Home » Removal » “All your files have been encrypted” Virus Removal (+File Recovery)

“All your files have been encrypted” Virus Removal (+File Recovery)

How to Remove “All your files have been encrypted” Ransomware?

Today we’re focusing on the “All your files have been encrypted” Virus. This is one of the newest ransomware infections out there. Have you had to deal with ransomware so far? No? Then make sure you check out our article. You have to be aware what sort of parasite you have on board. Furthermore, you have to know how you could uninstall the intruder for good. The moment you come across this program, it’s time to take action. File-encrypting programs (ransomware) are the biggest threat that’s roaming the Web at the moment. They are the perfect combination of stealthy, aggressive, deceptive and harmful. And they are on the rise right now. We have to tackle a brand new ransomware infection pretty much every day. Hackers don’t seem to be giving up on file-encrypting viruses any time soon. After all, these programs are beneficial for crooks which is the one thing they are interested in. Ransomware is actually a clever attempt for an online fraud. Its trickery begins with a thorough scan of your device. As soon as the virus slithers itself on board, it initiates a scan. This way, ransomware locates all your private files. All your pictures/photos, your music files, your important documents, etc. Nothing is safe from the parasite’s shenanigans. This program starts encrypting files immediately after the scan is complete. That means every single bit of your valuable data falls victim to the virus. Your information gets effectively encrypted. As a result, the ransomware denies you access to your files. The virus renames your data. It adds a malicious extension to the target files thus messing with their format. Once the encryption process is over, your computer won’t be able to recognize your files’ new format. That is why you won’t be able to open or use your own data. Do you keep precious files on your machine? Probably. It is your own computer we’re talking about. Hackers are impudent enough to encrypt your information which could possibly cause you harm. In the future, make sure you have backup copies of your data. Thinking in advance could save you quite the headache. Also, ransomware takes up a lot of CPU memory. While it’s locking your files, the virus causes a poor PC performance. If you notice that your device becomes sluggish all of a sudden, that could be a sign of ransomware. In this case, turn off your device ASAP and you might stop the encryption before it’s too late.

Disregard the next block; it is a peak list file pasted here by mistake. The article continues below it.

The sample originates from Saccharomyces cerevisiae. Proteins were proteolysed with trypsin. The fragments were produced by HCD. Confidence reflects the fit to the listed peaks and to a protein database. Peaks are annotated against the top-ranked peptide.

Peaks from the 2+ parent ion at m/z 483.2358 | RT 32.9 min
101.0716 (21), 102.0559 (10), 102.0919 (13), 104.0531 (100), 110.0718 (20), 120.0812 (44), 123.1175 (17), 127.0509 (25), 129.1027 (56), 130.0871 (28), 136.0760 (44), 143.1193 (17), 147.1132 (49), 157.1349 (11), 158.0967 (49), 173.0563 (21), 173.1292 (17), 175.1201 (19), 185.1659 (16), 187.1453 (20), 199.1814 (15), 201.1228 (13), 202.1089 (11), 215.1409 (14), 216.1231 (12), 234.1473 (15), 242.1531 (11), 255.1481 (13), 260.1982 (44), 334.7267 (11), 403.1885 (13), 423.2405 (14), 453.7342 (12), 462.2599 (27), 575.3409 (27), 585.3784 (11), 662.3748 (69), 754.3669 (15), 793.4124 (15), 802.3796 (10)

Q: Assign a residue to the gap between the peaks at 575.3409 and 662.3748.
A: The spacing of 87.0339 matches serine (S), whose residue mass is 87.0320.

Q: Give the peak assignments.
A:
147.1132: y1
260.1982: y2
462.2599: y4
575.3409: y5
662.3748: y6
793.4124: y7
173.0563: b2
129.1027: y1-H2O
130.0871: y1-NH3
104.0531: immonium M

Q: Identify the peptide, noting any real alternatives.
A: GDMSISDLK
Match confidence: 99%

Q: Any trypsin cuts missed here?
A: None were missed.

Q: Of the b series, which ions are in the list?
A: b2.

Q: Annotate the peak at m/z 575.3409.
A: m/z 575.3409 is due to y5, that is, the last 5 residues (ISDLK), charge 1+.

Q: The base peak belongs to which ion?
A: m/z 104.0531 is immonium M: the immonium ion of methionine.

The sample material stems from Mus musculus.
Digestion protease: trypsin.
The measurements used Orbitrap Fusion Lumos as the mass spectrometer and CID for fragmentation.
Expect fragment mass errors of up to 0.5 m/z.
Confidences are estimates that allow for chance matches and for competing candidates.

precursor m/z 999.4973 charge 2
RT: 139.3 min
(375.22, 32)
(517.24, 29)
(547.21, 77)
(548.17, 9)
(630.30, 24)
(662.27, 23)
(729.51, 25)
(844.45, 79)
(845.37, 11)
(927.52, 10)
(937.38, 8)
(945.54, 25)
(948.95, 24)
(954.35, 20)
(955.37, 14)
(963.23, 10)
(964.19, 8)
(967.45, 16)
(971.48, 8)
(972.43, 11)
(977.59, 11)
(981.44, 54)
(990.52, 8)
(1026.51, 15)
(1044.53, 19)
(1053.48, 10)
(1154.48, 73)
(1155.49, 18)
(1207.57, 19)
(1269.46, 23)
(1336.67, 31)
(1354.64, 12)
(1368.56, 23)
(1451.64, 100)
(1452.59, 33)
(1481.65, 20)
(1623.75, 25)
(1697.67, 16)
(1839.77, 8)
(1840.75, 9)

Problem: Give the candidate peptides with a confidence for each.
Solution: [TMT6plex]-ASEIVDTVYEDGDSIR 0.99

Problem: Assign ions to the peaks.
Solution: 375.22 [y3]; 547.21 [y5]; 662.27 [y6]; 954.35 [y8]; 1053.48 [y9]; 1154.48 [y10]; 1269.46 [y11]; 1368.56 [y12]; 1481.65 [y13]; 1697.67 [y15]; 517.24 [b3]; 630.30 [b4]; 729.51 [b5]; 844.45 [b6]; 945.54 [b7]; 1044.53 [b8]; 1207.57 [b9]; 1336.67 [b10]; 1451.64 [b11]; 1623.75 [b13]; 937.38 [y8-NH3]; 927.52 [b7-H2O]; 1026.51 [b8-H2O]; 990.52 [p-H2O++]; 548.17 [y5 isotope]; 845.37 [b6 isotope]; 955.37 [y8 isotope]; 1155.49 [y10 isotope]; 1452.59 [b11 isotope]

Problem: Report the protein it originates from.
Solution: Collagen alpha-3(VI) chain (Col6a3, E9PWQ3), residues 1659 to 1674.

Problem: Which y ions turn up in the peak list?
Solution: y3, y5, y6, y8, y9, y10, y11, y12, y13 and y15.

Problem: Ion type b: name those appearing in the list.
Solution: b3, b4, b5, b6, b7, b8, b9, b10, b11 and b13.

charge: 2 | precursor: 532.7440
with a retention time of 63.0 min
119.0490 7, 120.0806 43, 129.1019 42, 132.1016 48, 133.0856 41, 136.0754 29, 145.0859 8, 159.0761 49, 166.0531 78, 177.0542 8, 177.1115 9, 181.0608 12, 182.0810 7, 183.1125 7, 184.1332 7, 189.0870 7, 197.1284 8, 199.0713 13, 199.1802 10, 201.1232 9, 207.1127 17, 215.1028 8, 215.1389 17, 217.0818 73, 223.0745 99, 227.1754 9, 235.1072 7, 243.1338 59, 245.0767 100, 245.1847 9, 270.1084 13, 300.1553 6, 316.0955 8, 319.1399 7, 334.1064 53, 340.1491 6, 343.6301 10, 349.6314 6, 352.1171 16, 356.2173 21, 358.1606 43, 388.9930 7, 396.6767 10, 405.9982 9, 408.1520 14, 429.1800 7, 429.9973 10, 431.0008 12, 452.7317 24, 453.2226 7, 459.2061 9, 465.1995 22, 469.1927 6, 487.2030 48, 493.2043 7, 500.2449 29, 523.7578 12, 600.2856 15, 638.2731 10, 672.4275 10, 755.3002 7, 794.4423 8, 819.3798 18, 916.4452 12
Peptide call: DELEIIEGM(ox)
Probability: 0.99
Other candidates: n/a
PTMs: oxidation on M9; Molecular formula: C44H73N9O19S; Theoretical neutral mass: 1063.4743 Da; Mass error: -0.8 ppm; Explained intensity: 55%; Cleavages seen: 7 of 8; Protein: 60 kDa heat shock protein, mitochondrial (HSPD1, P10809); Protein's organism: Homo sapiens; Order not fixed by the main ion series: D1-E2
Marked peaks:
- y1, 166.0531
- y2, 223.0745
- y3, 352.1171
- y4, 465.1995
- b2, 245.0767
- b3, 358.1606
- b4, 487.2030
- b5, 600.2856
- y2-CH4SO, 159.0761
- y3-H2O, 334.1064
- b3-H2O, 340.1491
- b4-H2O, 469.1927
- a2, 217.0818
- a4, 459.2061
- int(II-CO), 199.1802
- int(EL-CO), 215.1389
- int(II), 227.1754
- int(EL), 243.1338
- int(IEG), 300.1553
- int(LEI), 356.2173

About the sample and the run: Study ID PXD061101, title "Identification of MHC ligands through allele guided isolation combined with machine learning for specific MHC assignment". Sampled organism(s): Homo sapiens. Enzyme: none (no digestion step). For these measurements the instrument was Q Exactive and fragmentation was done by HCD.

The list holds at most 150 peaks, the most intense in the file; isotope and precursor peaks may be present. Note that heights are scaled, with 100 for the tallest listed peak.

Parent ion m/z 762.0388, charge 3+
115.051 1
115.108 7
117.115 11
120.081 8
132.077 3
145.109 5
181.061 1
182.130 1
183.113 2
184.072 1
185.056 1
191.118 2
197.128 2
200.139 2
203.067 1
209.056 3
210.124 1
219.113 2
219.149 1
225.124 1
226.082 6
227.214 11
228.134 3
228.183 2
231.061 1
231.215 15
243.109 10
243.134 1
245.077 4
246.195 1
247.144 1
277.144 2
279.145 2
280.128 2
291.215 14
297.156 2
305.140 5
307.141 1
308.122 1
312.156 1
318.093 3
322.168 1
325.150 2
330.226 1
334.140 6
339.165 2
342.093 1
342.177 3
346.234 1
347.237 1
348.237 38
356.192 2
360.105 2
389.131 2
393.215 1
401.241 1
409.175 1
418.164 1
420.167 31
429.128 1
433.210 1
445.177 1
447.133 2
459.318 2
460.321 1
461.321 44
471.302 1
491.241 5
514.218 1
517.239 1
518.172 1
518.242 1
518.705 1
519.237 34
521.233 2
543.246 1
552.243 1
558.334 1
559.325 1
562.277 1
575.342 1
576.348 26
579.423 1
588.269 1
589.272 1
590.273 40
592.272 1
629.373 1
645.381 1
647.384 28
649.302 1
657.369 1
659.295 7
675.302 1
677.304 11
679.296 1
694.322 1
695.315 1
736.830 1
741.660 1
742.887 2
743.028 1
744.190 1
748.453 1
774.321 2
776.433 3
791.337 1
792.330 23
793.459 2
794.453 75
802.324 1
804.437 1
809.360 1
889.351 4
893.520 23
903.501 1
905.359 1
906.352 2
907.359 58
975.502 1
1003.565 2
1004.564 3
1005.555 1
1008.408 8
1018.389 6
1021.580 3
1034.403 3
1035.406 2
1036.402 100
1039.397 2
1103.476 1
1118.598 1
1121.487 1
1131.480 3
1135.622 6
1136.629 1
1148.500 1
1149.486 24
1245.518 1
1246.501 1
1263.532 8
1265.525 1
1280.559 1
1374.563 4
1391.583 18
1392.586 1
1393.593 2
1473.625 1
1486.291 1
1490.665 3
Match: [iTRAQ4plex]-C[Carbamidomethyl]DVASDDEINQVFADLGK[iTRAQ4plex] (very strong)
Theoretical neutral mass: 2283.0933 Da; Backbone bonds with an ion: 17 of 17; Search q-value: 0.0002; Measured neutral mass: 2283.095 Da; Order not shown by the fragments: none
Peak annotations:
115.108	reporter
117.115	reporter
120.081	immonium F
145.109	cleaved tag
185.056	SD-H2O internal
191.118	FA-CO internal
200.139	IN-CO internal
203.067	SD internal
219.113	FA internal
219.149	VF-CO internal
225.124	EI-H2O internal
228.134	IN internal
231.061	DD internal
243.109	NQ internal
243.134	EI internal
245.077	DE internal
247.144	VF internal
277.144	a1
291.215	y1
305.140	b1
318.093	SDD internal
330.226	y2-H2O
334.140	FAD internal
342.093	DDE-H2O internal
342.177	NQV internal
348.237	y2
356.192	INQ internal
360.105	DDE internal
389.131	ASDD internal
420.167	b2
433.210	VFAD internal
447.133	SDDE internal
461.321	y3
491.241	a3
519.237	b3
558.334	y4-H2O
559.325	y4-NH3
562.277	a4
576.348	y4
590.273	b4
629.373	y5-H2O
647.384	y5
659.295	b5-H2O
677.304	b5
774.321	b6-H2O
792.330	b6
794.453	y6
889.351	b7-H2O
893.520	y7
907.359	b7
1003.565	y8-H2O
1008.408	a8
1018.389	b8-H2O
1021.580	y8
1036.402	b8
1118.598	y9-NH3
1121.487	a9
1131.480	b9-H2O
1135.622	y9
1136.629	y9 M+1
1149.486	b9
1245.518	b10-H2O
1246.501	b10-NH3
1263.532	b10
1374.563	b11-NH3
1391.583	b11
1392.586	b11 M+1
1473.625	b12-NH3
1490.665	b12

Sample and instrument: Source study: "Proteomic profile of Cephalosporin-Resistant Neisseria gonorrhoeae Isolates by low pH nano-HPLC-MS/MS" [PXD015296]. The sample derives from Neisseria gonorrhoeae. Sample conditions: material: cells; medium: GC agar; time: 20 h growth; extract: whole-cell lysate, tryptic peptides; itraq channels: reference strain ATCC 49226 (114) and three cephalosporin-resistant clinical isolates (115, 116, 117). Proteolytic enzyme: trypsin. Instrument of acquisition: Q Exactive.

How did I get infected with?

File-encrypting viruses never ask for permission. Not many computer users would voluntarily download malware. Let alone the most destructive type of infection imaginable. And yet, the ransomware has somehow managed to fool you into letting it loose. Such parasites use a variety of tricks and lies to travel the Web. The most popular tactic involves spam messages and email-attachments. Next time you receive something untrustworthy in your inbox, stay away from it. Don’t risk installing a parasite because, as you can see for yourself, infections are problematic. Now that you know how dangerous ransomware is, are you willing to get infected again? Keep an eye out for potential parasites every time you surf the Web. Ransomware also gets spread online via fake program updates, fake torrents, fake pop-up ads… Do you see the pattern already? Stay away from anything you find unreliable. Chances are, it poses a threat to your security. The virus could have used some help from a Trojan as well. That means you have to check out your computer for more infections. Don’t underestimate any piece of malware and be cautious.

remove “All your files have been encrypted”

Why is “All your files have been encrypted” dangerous?